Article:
History in school was never my favorite subject – but reading the history of Westeros totally satisfied me.
“The World of Ice and Fire: The Untold History of Westeros and The Game of Thrones” is one of the longest titles but also a nearly complete collection of the most important aspects in the history of Westeros and everything that affects or could affect the story of “A Song of Ice and Fire”. So if you’re interested in the coming of the first men, the reign of the Targaryen kings, Robert Baratheon’s Rebellion or the reign of Aegon III this book is perfect for you!
The first thing I did when I received this book as a christmas present was an uncommon thing to do for me – I flipped through the book and gazed at the absolutely stunning illustrations in there! The contributing artists did such a great job in designing castles and people and creating a certain feeling with light and colors. For me, personally, it’s way more impressive and fitting than the graphic novel style and character designs. It’s really a masterpiece!
Also, there are super interesting pages with family trees of the important families (which I look at very regularly, when I read the books or watch an episode and find a name I cannot allocate). The only thing I missed were big maps or maps in general. When you want to know more about the lands of ASOIAF you should rather buy “The Lands of Ice and Fire”.
But even if it’s called “The Untold History of Westeros” you still can read about the Free Cities and even a bit about super distant places like Sothoryos.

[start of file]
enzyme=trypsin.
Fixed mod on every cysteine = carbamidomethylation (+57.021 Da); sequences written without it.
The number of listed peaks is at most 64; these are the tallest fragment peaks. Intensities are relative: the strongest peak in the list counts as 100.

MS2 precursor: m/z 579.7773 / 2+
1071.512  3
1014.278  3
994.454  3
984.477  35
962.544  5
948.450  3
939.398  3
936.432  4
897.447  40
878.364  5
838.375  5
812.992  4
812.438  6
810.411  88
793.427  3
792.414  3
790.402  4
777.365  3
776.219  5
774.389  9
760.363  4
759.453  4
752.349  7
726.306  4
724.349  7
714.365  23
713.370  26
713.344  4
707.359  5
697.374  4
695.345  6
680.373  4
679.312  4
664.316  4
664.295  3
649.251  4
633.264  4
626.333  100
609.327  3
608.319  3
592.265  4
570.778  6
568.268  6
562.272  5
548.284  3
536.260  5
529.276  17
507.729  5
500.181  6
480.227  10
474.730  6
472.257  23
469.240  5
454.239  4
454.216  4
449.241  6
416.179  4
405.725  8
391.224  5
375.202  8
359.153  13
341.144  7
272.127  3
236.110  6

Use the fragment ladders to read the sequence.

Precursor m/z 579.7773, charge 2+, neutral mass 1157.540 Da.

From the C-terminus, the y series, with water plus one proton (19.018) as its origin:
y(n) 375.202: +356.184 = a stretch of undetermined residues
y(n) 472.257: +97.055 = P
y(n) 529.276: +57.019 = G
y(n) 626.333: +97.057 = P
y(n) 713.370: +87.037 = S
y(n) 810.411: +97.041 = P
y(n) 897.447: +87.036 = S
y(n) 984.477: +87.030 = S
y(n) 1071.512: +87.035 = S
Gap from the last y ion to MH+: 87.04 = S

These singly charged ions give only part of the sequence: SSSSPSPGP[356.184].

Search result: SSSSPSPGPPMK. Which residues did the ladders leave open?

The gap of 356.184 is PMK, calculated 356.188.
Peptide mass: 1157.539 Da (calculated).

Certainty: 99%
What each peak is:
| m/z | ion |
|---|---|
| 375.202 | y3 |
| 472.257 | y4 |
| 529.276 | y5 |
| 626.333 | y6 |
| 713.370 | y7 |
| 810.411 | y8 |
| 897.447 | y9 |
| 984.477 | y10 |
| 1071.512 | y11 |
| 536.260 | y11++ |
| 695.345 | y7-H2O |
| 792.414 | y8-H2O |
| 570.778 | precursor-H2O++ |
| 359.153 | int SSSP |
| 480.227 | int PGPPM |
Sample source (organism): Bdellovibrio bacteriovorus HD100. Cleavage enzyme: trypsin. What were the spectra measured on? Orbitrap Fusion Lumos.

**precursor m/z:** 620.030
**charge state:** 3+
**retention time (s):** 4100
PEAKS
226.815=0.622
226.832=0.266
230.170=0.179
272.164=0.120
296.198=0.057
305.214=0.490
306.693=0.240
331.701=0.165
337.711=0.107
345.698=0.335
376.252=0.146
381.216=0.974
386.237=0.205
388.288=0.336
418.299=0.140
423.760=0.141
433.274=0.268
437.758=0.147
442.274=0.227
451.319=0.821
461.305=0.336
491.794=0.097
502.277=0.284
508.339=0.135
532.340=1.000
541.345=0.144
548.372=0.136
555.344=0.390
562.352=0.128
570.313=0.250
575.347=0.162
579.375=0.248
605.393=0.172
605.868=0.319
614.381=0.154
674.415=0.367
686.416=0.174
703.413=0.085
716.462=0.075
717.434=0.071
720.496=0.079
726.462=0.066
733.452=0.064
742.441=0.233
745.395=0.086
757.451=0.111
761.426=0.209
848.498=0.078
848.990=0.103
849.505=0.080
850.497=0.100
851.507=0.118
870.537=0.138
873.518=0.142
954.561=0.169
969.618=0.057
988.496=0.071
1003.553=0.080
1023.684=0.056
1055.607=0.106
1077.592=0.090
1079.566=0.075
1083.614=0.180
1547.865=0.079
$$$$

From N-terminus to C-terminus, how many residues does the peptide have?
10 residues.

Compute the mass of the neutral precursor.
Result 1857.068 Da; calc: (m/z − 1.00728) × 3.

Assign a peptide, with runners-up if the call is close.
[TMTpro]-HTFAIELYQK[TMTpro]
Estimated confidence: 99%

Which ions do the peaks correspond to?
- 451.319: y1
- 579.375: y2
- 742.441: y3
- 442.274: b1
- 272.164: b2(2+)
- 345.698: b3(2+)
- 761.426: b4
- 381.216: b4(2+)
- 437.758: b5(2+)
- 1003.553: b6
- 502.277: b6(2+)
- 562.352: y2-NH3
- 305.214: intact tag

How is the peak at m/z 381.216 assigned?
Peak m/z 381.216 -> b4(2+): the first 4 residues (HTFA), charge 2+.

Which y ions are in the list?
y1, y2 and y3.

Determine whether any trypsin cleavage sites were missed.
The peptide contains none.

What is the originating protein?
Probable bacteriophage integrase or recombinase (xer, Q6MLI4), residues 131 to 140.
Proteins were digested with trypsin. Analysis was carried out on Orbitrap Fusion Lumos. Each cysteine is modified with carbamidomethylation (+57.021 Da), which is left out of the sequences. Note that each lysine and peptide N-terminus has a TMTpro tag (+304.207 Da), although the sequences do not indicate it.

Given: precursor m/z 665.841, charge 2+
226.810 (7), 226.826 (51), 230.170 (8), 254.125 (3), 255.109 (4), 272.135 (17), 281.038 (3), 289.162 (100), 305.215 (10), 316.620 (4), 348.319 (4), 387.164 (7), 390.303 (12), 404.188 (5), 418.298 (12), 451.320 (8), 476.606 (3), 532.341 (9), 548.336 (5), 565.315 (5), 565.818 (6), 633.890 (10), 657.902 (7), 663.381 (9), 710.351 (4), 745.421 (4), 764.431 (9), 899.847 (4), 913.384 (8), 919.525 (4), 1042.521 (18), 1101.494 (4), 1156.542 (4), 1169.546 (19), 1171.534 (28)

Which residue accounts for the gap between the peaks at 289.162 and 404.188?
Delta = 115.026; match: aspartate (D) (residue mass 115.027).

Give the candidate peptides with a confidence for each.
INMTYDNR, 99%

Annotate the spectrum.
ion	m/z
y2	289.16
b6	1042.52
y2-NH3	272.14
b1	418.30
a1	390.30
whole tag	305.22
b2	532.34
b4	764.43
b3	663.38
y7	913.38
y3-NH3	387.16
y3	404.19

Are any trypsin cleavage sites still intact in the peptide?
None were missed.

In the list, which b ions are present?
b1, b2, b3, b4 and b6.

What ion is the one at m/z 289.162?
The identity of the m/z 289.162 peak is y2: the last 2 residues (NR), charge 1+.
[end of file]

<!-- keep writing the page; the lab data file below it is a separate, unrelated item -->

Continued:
When it comes to the text, which is most important of course, there are a few things you should know. The book isn’t a complete George RR Martin book, Elia Garcia and Linda Antonsson were his co-workers and without them this book wouldn’t be finished yet I guess (still waiting for the sixth volume of ASOIAF). Those two are the founders of Westeros.org and they seem to know Westeros just as well as Martin does! We could only guess how much work it must be to research such an amount of information, anyone who knows ASOIAF knows how complicated and encompassing the universe and history of this story is!
And of course, you shouldn’t expect a reading experience equal to reading the five novels. It’s still a history book, even if it’s a fictional one and has super impressive illustrations. For me it wasn’t a book I’ve read at a single stretch, always only a few pages or chapters. And even now I sometimes re-read certain articles when I feel I still don’t understand the full history or events happening in ASOIAF. The narrative is at its strongest when it focused on the stories of characters or stories that are told in Westeros or Essos.
For me this is an essential book when it comes to fan theories and nerdy conversations about ASOIAF. Maybe it’s sad I know the history of a fictional world better than our own but what can I doooo – We have no dragons in the real world!
You definitely don’t need this book to understand A Song of Ice and Fire but it helps to understand it better. Overall this is a lovely designed and well-written book which is perfect for every serious Game of Thrones fan!
|The World of Ice & Fire | George R.R. Martin | 28.10.14 | Bantam | 336 pages | Hardcover | 33,99€